Fatigue during prolonged intermittent overhead work: reliability of measures and effects of working height.
Sood-D; Nussbaum-MA; Hager-K
Ergonomics 2007 Apr; 50(4):497-513
Shoulder pain is prevalent among industrial workers and existing evidence supports that overhead work is an important specific risk factor. Existing guidelines are limited, with overhead work typically recommended to be avoided, and research on overhead work has been mixed in terms of the effects of increasing arm reach. A laboratory-based simulation of overhead work was conducted, at three working heights, in order to facilitate improved guidelines and to identify potential non-linear effects of overhead work height. Several indicators of shoulder fatigue served as outcome measures and a preliminary study was performed to assess the reliability of several of these measures. Fatigue measures based on electromyography (EMG) generally had low reliability, whereas excellent reliability was exhibited for ratings of perceived discomfort (RPD). Consistent with this, no effects of overhead work height were found on EMG-based measures, yet clear non-linear effects were found on RPD and task performance. The source of the effects of work height appeared to be related to a combination of muscle activation levels and demands on precision/control at the highest location. These results support the utility of subjective measures for relatively low-level intermittent exertions and demonstrate increasingly detrimental fatigue and performance effects at extremes in reach during overhead work.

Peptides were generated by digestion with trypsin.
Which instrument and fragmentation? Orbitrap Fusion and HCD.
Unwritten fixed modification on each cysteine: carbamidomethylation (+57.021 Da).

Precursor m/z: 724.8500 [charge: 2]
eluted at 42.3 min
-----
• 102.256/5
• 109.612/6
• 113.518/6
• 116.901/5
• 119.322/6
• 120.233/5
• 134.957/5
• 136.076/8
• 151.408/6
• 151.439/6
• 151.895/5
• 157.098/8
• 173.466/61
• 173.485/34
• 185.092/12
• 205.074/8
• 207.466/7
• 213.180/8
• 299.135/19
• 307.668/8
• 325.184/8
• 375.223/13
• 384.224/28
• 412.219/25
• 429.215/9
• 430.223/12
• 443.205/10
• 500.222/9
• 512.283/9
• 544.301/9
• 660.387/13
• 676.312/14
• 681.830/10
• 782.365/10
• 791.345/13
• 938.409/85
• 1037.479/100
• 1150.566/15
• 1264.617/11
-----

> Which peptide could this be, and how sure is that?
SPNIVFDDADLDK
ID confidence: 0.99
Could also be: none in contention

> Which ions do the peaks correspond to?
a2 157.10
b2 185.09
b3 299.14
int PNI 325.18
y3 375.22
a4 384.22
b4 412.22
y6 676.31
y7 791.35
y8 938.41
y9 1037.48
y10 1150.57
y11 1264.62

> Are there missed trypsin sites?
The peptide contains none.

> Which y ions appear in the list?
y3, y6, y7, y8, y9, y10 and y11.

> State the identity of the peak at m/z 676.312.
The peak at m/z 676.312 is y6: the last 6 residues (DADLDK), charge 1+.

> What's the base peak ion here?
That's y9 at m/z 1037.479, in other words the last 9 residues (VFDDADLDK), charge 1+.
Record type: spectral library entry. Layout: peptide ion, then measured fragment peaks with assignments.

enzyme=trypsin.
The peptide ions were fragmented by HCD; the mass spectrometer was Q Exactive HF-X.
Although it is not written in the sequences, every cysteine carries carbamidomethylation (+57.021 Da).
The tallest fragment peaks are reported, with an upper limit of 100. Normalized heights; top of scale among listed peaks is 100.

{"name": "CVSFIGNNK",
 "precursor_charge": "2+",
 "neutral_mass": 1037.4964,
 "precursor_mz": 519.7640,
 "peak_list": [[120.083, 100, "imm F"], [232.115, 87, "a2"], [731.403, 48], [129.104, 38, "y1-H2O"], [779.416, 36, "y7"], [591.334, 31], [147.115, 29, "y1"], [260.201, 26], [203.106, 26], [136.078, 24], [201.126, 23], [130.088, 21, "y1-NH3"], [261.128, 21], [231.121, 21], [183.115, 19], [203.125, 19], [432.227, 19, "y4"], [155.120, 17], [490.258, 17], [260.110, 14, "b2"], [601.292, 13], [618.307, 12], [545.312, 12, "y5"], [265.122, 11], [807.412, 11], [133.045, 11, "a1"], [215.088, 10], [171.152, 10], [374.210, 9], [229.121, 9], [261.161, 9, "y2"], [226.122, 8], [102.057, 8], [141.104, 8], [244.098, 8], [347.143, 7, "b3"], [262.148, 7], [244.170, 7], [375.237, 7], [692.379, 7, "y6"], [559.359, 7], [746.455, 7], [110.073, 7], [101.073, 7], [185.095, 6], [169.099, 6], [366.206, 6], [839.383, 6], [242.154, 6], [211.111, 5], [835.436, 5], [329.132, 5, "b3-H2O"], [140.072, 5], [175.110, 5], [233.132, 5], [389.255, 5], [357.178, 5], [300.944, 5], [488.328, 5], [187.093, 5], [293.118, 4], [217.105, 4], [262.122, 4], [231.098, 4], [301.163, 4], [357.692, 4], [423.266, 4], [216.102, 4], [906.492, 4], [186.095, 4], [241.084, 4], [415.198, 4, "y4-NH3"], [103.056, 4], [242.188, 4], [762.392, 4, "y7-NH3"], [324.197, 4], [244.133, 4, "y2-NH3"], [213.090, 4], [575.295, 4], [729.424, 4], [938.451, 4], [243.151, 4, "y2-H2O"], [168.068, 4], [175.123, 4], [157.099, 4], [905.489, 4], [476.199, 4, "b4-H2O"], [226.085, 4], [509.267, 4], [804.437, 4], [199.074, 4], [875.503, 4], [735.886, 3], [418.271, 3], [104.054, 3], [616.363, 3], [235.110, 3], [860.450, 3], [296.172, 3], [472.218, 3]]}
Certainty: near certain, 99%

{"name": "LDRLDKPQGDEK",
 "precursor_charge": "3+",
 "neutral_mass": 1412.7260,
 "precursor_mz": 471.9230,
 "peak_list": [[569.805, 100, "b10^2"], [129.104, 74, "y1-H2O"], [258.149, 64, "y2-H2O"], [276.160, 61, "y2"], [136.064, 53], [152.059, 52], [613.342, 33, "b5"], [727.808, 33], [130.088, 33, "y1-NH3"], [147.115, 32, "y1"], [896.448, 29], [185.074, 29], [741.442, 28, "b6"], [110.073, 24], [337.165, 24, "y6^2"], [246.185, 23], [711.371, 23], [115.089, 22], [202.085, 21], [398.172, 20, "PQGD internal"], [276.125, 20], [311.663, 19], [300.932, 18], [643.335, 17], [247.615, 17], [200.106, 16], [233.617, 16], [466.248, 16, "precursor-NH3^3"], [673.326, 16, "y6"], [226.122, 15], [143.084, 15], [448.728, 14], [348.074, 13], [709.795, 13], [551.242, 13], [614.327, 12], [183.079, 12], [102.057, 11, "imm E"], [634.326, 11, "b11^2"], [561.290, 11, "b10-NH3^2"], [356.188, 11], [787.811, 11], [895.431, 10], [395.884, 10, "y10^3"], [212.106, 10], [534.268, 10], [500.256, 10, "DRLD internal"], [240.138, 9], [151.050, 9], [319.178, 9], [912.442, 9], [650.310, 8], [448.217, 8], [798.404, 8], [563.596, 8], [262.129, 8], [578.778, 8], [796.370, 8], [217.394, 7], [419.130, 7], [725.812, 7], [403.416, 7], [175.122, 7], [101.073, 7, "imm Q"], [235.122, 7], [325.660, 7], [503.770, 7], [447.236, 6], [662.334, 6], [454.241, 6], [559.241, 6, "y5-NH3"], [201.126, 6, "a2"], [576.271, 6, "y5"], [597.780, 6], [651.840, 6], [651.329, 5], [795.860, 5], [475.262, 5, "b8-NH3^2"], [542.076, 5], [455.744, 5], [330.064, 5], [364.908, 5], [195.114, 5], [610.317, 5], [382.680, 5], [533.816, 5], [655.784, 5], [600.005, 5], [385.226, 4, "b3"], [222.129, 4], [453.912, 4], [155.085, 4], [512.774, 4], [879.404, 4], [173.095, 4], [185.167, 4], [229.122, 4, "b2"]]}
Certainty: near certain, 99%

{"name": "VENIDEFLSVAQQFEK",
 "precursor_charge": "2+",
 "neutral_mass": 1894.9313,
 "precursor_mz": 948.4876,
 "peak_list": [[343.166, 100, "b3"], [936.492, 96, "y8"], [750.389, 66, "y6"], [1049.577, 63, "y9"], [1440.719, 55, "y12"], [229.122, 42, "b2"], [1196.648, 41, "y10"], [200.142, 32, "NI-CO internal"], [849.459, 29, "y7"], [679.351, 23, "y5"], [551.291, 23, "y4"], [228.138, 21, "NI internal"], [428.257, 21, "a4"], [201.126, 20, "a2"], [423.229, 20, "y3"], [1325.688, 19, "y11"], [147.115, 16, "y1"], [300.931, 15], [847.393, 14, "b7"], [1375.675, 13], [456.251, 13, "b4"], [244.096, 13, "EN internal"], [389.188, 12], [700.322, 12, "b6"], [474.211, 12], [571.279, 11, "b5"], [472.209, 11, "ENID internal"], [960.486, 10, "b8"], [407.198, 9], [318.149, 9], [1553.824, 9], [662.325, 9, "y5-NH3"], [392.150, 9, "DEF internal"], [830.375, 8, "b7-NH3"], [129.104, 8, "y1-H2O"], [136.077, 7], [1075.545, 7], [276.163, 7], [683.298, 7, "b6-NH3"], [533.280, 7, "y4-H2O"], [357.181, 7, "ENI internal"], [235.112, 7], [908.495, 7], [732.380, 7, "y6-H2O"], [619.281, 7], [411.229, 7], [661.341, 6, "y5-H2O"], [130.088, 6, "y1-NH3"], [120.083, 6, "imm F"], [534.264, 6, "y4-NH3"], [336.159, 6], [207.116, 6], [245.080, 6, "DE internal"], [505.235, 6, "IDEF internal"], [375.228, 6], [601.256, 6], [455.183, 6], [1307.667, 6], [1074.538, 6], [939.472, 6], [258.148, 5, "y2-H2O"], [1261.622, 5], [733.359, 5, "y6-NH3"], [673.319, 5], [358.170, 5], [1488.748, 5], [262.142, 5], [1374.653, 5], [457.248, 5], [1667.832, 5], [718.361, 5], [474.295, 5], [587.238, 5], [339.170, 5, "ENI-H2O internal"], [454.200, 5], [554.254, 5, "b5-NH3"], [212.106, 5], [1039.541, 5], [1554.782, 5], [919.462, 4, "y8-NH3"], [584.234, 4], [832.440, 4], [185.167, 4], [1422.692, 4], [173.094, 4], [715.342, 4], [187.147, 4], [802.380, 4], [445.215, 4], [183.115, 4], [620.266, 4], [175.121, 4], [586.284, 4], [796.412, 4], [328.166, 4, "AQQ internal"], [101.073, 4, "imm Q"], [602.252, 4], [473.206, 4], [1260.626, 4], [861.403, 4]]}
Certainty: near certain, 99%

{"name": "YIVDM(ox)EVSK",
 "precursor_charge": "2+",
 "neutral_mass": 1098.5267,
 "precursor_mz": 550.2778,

Humans; Men; Women; Workers; Physiology; Risk-factors; Models; Musculoskeletal-system; Musculoskeletal-system-disorders; Muscles; Muscle-function; Fatigue; Diseases; Pain-tolerance;
Author Keywords: Fatigue; Overhead work; Intermittent work; Shoulder; Reliability; Electromyography; Perceived discomfort
Maury A. Nussbaum, Industrial and Systems Engineering, Virginia Tech, 250 Durham Hall (0118), Blacksburg, VA 24061
Virginia Polytechnic Institute and State University